Apathy adds to mental health complexity among Generation Z


Praneeta Mahajan
Hamilton, December 14, 2023

The 2023 Deloitte Global Gen Z and Millennial survey gathered the views of over 22,000 people in 44 countries across North America, Latin America, Western Europe, Eastern Europe, the Middle East, Africa, and Asia-Pacific. Additionally, in March 2023, qualitative interviews were conducted with 60 Gen Zs and millennials from Brazil, Germany, India, Japan, the UK, and the US.

This is the 12th year that this survey has been conducted, and the fourth year that it has included extensive questions on mental health.

This year’s survey was also conducted at a pivotal time when the Covid-19 pandemic has receded as a day-to-day concern for many people, but its legacy has embedded undeniable shifts in personal priorities and expectations around ways of working.

Gen Z refers to people born between the years 1997 and 2012, while ‘Millennials’ is the term used to define people born between the years 1981 and 1996.

Other major events have brought new challenges or heightened existing ones for this section of society across the globe, with the respondents’ top three societal concerns this year being the cost of living, unemployment, and climate change.

The report states that these cumulative issues are impacting the daily lives of Gen Zs and millennials, making their future more uncertain, and placing their mental well-being under continuous strain.

Stress and Anxiety

Over the past three years, this survey has provided valuable insight into the mental health of these generations. Our 2020 report, which was fielded in December 2019, painted a stark picture: one of high levels of stress and anxiety, even before the onset of the pandemic. This theme has continued ever since.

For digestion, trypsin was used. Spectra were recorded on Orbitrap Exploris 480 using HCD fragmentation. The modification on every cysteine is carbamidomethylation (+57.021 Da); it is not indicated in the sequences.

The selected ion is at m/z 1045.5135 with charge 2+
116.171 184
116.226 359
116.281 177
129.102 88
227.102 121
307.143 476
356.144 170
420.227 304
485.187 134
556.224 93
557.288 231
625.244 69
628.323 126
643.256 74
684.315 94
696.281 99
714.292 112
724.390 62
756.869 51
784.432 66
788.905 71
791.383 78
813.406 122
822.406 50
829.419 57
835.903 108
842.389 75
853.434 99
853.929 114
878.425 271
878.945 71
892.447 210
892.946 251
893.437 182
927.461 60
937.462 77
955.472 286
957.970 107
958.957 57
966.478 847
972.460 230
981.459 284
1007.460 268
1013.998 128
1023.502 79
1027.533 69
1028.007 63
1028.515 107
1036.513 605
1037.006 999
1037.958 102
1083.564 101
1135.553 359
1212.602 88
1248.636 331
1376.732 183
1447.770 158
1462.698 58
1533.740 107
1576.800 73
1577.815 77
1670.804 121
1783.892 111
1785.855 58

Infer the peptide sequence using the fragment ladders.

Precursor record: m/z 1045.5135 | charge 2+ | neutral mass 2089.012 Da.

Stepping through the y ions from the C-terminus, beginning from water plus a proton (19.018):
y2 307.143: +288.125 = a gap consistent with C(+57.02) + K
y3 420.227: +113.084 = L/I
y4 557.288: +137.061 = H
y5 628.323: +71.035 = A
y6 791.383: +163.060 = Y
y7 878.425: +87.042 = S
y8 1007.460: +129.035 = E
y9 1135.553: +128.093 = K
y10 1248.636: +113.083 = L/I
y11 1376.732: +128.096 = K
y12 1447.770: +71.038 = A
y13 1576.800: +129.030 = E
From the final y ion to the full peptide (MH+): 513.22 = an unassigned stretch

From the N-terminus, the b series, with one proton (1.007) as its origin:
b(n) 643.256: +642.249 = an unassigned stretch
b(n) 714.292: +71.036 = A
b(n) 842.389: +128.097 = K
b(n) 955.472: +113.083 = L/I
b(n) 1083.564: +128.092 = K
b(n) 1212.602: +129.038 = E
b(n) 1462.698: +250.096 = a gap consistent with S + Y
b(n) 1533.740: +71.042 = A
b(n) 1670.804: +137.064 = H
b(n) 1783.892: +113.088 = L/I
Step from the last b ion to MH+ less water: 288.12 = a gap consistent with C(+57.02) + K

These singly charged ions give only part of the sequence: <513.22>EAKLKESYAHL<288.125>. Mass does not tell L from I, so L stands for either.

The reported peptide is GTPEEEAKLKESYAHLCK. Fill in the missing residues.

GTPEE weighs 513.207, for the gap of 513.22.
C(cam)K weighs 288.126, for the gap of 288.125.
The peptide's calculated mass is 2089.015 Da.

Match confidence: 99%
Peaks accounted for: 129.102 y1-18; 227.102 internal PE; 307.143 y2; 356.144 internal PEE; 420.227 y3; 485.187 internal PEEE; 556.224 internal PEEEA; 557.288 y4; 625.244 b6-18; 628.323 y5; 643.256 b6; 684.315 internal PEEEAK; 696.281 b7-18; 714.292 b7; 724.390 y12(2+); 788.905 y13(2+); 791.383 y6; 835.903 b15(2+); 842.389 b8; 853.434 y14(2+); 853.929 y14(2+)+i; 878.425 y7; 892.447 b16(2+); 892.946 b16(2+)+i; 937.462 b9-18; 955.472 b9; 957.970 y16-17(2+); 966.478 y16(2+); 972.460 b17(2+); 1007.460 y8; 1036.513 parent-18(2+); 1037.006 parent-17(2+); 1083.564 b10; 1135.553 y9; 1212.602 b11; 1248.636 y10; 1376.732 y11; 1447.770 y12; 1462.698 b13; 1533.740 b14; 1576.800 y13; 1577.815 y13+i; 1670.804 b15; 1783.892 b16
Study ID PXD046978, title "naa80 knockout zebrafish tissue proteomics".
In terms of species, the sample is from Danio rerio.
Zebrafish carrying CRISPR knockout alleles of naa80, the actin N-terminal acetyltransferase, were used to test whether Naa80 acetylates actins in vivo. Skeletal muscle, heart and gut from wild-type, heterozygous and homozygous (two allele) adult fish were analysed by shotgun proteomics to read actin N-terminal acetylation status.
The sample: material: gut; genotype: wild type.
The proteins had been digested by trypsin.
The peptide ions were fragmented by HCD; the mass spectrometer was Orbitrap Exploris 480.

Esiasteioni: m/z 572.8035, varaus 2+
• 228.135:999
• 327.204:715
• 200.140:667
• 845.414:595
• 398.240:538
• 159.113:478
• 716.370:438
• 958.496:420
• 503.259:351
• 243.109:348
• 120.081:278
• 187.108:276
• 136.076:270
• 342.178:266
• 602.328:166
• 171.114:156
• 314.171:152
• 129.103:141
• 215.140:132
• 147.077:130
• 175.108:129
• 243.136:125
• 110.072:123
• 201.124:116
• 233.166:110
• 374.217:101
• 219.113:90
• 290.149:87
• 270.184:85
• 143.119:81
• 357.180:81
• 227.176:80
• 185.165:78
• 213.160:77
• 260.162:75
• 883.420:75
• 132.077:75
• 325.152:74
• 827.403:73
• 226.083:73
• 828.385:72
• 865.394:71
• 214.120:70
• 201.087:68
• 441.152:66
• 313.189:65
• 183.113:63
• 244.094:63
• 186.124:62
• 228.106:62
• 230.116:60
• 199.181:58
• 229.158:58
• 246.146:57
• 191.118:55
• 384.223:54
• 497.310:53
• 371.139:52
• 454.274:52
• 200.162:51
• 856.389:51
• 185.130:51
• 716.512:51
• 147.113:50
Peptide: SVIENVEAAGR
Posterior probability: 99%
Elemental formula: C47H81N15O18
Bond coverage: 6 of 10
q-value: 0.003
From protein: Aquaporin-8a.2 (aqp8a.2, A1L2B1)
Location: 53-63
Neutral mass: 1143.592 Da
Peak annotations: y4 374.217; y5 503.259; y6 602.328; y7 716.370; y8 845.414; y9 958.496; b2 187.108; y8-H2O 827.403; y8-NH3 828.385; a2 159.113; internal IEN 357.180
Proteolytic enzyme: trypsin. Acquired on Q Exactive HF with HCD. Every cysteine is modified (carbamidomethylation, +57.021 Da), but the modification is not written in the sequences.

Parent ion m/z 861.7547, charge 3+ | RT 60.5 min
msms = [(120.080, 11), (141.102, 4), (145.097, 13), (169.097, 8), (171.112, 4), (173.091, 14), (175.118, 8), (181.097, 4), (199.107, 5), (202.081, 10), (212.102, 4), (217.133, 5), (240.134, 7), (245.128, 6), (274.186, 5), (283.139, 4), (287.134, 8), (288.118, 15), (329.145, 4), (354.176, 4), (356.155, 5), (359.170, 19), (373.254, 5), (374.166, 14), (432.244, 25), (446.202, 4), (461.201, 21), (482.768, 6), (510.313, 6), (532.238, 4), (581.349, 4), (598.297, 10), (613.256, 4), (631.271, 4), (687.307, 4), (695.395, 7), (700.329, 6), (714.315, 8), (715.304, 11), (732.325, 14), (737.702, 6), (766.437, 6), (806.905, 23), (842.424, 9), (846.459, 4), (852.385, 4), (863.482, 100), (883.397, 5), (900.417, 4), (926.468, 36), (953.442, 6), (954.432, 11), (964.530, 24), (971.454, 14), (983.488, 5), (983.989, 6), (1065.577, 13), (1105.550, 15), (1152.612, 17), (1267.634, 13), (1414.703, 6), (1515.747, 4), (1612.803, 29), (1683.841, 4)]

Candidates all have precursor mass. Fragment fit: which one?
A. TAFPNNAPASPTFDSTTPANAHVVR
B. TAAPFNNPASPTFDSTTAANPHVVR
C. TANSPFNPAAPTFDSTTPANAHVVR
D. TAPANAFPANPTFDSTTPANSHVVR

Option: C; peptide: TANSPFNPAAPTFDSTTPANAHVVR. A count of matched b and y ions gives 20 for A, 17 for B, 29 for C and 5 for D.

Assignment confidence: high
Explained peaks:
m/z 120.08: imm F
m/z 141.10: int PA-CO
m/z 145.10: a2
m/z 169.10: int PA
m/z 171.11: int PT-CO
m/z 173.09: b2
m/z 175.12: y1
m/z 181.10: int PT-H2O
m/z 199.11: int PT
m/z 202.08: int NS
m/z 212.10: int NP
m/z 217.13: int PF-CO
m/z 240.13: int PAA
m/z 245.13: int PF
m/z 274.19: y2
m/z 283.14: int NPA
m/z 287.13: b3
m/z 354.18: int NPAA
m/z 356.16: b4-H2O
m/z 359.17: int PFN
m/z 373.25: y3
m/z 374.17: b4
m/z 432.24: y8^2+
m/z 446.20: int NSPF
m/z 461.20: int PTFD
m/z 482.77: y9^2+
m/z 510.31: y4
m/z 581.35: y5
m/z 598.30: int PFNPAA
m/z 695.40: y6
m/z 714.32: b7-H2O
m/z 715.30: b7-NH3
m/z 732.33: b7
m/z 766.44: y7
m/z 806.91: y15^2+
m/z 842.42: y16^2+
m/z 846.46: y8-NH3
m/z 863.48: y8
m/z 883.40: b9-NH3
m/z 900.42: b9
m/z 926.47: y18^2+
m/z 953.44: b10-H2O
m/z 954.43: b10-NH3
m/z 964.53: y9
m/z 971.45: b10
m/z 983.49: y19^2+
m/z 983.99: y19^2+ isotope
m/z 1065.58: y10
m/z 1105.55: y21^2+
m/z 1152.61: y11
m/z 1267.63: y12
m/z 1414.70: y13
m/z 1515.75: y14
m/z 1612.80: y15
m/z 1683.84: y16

The 2023 report sees almost no change to the worryingly high levels of stress and anxiety seen in previous years, with close to half of Gen Zs (46%) and four in 10 millennials (39%) reporting that they feel stressed or anxious all or most of the time.

The report states, “We see a continuation in the trend of women reporting higher levels of stress and anxiety than men in both generations (54% versus 37% in Gen Zs, and 43% versus 35% in millennials). This trend is becoming increasingly pronounced among Gen Zs, with the gender gap growing from an 11 to a 17-point difference over the last three years.”

In contrast, the gender gap in millennial stress levels has remained relatively stable since 2020.

“In 2023, we see little change when it comes to levels of stress and anxiety. Nearly half of Gen Zs and four in 10 millennials feel stressed or anxious all or most of the time, with women and other under-represented groups most impacted,” the report said.

In line with the 2022 findings, the stigma around mental health remains. While there
is a general recognition that employers are improving their support, many employees are still not using the resources offered in their workplaces, and many are still not disclosing when they take time off work for mental health reasons.

The Contributors

For the first time, this year’s survey also examines how some generational factors may be driving poor mental health in Gen Zs and millennials.